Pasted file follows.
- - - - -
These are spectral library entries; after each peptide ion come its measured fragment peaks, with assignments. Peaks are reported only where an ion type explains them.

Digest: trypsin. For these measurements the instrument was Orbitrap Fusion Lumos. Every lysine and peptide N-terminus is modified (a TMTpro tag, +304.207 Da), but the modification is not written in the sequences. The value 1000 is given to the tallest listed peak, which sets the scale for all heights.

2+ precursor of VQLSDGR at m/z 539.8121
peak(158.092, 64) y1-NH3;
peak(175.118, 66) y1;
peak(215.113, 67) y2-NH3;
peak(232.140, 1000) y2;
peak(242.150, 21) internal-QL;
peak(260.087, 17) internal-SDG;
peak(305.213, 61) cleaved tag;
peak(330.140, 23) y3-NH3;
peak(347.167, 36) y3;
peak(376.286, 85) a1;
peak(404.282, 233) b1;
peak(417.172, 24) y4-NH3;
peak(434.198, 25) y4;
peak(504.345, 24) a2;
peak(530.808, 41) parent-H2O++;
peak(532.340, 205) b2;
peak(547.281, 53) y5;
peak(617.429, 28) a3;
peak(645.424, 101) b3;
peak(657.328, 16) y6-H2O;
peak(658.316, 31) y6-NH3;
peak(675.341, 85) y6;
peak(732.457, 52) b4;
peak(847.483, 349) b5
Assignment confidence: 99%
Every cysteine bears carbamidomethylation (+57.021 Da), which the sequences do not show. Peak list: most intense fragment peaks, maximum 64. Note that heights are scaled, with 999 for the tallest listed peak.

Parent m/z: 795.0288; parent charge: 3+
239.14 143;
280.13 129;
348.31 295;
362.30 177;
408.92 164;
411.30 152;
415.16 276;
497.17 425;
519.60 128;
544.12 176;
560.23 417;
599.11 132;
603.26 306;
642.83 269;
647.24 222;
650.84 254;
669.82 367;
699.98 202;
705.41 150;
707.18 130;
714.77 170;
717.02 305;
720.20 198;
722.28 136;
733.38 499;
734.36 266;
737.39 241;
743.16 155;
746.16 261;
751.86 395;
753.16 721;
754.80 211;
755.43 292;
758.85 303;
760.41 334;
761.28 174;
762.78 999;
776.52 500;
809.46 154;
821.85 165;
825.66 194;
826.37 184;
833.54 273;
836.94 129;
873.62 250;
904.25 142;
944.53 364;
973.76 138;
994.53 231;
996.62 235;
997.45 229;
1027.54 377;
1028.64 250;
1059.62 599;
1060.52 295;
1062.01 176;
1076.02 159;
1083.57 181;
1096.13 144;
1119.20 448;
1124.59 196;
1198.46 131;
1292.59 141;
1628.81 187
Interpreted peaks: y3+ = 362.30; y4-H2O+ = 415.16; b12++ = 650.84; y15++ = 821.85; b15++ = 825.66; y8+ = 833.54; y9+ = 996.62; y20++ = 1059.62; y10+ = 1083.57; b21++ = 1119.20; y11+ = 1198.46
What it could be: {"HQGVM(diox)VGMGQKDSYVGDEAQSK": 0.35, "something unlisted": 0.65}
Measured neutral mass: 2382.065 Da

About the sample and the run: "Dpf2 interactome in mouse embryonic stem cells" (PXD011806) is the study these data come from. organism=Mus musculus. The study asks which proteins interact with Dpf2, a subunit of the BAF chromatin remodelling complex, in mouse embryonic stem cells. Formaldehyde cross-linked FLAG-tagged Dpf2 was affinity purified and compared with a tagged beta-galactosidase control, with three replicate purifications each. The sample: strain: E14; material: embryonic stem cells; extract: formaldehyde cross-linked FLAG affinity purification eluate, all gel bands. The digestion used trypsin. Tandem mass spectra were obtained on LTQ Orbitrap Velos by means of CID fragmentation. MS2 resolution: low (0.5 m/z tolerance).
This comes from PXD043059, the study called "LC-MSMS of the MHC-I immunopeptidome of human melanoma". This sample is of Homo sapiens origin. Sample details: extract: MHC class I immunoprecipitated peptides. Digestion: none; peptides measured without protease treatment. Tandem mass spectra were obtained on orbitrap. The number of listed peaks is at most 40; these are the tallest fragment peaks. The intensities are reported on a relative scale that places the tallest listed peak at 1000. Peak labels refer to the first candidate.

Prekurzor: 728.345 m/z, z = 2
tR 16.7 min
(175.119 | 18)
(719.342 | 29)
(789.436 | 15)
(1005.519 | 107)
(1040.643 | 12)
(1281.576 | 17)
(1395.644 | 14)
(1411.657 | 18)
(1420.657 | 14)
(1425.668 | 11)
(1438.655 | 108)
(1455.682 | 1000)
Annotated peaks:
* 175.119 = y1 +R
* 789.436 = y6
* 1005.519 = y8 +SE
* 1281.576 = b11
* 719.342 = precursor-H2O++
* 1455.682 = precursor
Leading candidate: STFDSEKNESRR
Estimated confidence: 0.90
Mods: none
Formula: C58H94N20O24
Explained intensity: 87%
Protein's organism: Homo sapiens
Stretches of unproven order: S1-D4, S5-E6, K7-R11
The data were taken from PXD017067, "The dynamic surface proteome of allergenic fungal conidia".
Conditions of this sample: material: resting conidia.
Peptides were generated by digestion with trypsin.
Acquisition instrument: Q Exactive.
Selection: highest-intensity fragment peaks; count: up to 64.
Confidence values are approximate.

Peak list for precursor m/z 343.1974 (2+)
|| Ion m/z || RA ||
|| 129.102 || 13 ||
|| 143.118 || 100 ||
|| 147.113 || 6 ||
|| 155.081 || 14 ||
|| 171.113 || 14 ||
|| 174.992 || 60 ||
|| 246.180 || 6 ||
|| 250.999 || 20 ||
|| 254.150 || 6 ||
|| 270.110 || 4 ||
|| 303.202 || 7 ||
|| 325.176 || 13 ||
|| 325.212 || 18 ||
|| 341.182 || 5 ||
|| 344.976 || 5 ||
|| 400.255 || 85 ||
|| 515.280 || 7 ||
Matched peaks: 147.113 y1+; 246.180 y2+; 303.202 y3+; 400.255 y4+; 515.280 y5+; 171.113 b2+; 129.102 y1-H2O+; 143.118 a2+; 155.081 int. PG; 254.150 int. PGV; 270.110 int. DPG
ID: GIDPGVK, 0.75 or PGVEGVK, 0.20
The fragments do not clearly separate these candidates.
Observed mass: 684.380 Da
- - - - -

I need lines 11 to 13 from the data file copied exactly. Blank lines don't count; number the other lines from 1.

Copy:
peak(330.140, 23) y3-NH3;
peak(347.167, 36) y3;
peak(376.286, 85) a1;